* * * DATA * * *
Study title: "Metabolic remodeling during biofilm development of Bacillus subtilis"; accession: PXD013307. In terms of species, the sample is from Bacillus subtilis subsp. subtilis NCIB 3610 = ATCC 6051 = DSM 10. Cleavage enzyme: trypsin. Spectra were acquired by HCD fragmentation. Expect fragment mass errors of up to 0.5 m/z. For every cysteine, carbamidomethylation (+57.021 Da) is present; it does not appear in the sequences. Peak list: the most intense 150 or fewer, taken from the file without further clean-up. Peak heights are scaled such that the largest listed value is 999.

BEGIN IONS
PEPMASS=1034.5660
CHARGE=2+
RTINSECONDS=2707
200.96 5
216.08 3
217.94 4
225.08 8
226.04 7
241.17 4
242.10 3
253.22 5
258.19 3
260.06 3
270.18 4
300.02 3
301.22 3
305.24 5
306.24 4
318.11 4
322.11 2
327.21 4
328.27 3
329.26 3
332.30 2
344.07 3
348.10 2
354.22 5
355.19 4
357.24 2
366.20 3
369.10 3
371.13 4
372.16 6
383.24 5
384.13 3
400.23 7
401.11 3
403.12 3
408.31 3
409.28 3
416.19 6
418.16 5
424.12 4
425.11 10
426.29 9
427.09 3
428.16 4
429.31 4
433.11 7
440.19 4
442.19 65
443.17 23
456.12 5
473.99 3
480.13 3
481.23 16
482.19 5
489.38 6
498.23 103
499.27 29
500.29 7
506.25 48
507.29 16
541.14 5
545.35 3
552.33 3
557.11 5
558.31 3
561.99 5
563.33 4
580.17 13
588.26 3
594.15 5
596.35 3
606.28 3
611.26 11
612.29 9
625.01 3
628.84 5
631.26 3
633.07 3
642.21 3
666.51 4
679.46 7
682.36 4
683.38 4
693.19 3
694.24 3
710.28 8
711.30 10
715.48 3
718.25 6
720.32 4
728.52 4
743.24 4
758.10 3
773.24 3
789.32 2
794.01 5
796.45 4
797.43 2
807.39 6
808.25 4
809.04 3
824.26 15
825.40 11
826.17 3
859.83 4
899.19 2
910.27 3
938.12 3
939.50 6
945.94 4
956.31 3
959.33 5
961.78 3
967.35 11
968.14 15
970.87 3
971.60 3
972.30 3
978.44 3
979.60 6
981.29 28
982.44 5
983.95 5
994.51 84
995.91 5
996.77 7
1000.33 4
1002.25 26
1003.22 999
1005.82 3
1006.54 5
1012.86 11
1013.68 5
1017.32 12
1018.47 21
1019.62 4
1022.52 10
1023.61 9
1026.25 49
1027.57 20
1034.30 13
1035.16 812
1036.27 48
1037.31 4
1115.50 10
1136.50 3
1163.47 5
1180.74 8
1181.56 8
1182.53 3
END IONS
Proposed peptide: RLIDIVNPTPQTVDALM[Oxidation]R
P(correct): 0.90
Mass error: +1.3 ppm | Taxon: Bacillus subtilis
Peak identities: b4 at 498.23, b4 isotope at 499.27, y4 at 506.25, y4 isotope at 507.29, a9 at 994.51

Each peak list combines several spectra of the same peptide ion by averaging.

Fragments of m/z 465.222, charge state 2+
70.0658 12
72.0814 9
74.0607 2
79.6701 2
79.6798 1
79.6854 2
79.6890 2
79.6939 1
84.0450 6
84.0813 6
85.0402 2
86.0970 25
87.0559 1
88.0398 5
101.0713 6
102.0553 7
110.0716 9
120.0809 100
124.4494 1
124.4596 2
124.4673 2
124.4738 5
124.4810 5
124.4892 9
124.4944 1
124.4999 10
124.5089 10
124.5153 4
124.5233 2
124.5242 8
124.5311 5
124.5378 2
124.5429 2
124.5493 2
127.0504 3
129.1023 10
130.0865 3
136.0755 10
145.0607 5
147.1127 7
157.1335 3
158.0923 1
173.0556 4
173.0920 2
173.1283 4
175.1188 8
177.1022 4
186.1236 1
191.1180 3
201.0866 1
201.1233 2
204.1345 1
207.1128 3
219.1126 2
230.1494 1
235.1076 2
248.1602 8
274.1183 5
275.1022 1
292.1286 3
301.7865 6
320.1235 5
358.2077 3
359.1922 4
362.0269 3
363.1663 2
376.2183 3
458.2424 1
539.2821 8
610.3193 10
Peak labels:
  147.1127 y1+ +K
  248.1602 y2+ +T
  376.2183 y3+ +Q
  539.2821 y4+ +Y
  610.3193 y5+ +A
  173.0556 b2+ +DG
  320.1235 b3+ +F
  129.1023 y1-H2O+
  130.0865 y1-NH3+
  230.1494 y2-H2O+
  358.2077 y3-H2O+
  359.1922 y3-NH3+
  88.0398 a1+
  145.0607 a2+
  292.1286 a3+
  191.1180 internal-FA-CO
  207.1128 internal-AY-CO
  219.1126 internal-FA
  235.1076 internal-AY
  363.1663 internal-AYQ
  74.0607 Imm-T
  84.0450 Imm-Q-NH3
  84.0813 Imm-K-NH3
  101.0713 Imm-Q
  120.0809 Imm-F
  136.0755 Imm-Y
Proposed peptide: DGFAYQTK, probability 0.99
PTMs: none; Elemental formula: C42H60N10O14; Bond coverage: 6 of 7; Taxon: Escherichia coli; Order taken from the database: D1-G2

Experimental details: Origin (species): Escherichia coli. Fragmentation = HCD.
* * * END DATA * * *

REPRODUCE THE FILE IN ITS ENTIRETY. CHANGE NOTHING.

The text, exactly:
Study title: "Metabolic remodeling during biofilm development of Bacillus subtilis"; accession: PXD013307. In terms of species, the sample is from Bacillus subtilis subsp. subtilis NCIB 3610 = ATCC 6051 = DSM 10. Cleavage enzyme: trypsin. Spectra were acquired by HCD fragmentation. Expect fragment mass errors of up to 0.5 m/z. For every cysteine, carbamidomethylation (+57.021 Da) is present; it does not appear in the sequences. Peak list: the most intense 150 or fewer, taken from the file without further clean-up. Peak heights are scaled such that the largest listed value is 999.

BEGIN IONS
PEPMASS=1034.5660
CHARGE=2+
RTINSECONDS=2707
200.96 5
216.08 3
217.94 4
225.08 8
226.04 7
241.17 4
242.10 3
253.22 5
258.19 3
260.06 3
270.18 4
300.02 3
301.22 3
305.24 5
306.24 4
318.11 4
322.11 2
327.21 4
328.27 3
329.26 3
332.30 2
344.07 3
348.10 2
354.22 5
355.19 4
357.24 2
366.20 3
369.10 3
371.13 4
372.16 6
383.24 5
384.13 3
400.23 7
401.11 3
403.12 3
408.31 3
409.28 3
416.19 6
418.16 5
424.12 4
425.11 10
426.29 9
427.09 3
428.16 4
429.31 4
433.11 7
440.19 4
442.19 65
443.17 23
456.12 5
473.99 3
480.13 3
481.23 16
482.19 5
489.38 6
498.23 103
499.27 29
500.29 7
506.25 48
507.29 16
541.14 5
545.35 3
552.33 3
557.11 5
558.31 3
561.99 5
563.33 4
580.17 13
588.26 3
594.15 5
596.35 3
606.28 3
611.26 11
612.29 9
625.01 3
628.84 5
631.26 3
633.07 3
642.21 3
666.51 4
679.46 7
682.36 4
683.38 4
693.19 3
694.24 3
710.28 8
711.30 10
715.48 3
718.25 6
720.32 4
728.52 4
743.24 4
758.10 3
773.24 3
789.32 2
794.01 5
796.45 4
797.43 2
807.39 6
808.25 4
809.04 3
824.26 15
825.40 11
826.17 3
859.83 4
899.19 2
910.27 3
938.12 3
939.50 6
945.94 4
956.31 3
959.33 5
961.78 3
967.35 11
968.14 15
970.87 3
971.60 3
972.30 3
978.44 3
979.60 6
981.29 28
982.44 5
983.95 5
994.51 84
995.91 5
996.77 7
1000.33 4
1002.25 26
1003.22 999
1005.82 3
1006.54 5
1012.86 11
1013.68 5
1017.32 12
1018.47 21
1019.62 4
1022.52 10
1023.61 9
1026.25 49
1027.57 20
1034.30 13
1035.16 812
1036.27 48
1037.31 4
1115.50 10
1136.50 3
1163.47 5
1180.74 8
1181.56 8
1182.53 3
END IONS
Proposed peptide: RLIDIVNPTPQTVDALM[Oxidation]R
P(correct): 0.90
Mass error: +1.3 ppm | Taxon: Bacillus subtilis
Peak identities: b4 at 498.23, b4 isotope at 499.27, y4 at 506.25, y4 isotope at 507.29, a9 at 994.51

Each peak list combines several spectra of the same peptide ion by averaging.

Fragments of m/z 465.222, charge state 2+
70.0658 12
72.0814 9
74.0607 2
79.6701 2
79.6798 1
79.6854 2
79.6890 2
79.6939 1
84.0450 6
84.0813 6
85.0402 2
86.0970 25
87.0559 1
88.0398 5
101.0713 6
102.0553 7
110.0716 9
120.0809 100
124.4494 1
124.4596 2
124.4673 2
124.4738 5
124.4810 5
124.4892 9
124.4944 1
124.4999 10
124.5089 10
124.5153 4
124.5233 2
124.5242 8
124.5311 5
124.5378 2
124.5429 2
124.5493 2
127.0504 3
129.1023 10
130.0865 3
136.0755 10
145.0607 5
147.1127 7
157.1335 3
158.0923 1
173.0556 4
173.0920 2
173.1283 4
175.1188 8
177.1022 4
186.1236 1
191.1180 3
201.0866 1
201.1233 2
204.1345 1
207.1128 3
219.1126 2
230.1494 1
235.1076 2
248.1602 8
274.1183 5
275.1022 1
292.1286 3
301.7865 6
320.1235 5
358.2077 3
359.1922 4
362.0269 3
363.1663 2
376.2183 3
458.2424 1
539.2821 8
610.3193 10
Peak labels:
  147.1127 y1+ +K
  248.1602 y2+ +T
  376.2183 y3+ +Q
  539.2821 y4+ +Y
  610.3193 y5+ +A
  173.0556 b2+ +DG
  320.1235 b3+ +F
  129.1023 y1-H2O+
  130.0865 y1-NH3+
  230.1494 y2-H2O+
  358.2077 y3-H2O+
  359.1922 y3-NH3+
  88.0398 a1+
  145.0607 a2+
  292.1286 a3+
  191.1180 internal-FA-CO
  207.1128 internal-AY-CO
  219.1126 internal-FA
  235.1076 internal-AY
  363.1663 internal-AYQ
  74.0607 Imm-T
  84.0450 Imm-Q-NH3
  84.0813 Imm-K-NH3
  101.0713 Imm-Q
  120.0809 Imm-F
  136.0755 Imm-Y
Proposed peptide: DGFAYQTK, probability 0.99
PTMs: none; Elemental formula: C42H60N10O14; Bond coverage: 6 of 7; Taxon: Escherichia coli; Order taken from the database: D1-G2

Experimental details: Origin (species): Escherichia coli. Fragmentation = HCD.